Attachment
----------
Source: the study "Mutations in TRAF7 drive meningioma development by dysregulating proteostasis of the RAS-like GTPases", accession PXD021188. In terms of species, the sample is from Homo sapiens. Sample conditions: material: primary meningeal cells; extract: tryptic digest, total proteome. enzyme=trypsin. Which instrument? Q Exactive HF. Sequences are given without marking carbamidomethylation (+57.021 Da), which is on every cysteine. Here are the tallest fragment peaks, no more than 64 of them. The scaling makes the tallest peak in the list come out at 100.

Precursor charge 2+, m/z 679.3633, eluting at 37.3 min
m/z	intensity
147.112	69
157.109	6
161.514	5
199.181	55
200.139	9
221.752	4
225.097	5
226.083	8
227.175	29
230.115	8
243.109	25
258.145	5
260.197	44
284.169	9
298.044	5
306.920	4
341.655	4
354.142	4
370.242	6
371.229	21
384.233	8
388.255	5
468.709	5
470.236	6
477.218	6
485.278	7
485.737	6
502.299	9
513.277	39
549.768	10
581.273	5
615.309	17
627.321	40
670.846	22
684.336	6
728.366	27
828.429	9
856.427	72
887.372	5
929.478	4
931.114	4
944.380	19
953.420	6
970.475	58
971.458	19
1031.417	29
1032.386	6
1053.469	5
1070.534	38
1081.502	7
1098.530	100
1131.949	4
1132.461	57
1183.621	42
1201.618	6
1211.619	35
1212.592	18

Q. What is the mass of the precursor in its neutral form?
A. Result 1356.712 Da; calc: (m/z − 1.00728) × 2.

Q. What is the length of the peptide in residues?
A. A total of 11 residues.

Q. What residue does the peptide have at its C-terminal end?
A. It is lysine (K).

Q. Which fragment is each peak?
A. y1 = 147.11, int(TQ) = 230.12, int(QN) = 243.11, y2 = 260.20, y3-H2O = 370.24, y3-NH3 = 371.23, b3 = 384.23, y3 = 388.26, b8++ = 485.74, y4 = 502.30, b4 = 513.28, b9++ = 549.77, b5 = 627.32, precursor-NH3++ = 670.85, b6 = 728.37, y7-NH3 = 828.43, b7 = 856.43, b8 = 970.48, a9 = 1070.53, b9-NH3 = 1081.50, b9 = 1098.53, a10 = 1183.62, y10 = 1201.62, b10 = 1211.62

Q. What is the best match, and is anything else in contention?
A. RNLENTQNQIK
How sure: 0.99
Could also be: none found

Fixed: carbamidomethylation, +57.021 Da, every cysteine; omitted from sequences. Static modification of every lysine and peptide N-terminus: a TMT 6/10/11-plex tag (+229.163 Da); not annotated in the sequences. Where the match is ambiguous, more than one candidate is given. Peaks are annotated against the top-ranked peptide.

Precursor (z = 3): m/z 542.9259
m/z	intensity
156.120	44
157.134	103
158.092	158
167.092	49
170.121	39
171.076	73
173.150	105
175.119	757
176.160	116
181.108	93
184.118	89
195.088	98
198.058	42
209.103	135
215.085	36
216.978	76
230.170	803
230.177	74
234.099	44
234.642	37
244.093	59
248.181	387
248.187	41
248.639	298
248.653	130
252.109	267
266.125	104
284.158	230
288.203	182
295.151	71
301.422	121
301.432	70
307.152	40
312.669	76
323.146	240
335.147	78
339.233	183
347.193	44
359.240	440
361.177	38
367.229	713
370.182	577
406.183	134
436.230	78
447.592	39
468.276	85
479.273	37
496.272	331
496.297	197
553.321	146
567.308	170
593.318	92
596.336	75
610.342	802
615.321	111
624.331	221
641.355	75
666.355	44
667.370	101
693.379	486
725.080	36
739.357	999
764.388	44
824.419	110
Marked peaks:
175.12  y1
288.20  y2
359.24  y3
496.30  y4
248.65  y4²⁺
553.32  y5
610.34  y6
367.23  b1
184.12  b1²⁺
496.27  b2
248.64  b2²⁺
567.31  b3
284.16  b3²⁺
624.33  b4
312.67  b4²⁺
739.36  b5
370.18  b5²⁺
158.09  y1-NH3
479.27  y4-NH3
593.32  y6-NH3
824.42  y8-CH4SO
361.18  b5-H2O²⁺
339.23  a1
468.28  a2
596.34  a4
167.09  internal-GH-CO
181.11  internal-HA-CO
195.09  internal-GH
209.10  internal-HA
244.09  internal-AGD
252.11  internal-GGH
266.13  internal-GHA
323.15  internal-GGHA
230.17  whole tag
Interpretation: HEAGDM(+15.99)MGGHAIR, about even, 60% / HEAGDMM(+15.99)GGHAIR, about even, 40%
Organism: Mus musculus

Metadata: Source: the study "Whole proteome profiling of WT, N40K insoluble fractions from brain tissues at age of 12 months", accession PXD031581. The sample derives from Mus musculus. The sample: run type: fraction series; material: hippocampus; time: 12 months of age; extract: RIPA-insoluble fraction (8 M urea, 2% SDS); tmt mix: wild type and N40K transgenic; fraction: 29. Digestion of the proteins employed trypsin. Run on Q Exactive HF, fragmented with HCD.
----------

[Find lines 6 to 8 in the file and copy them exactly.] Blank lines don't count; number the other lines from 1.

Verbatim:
161.514	5
199.181	55
200.139	9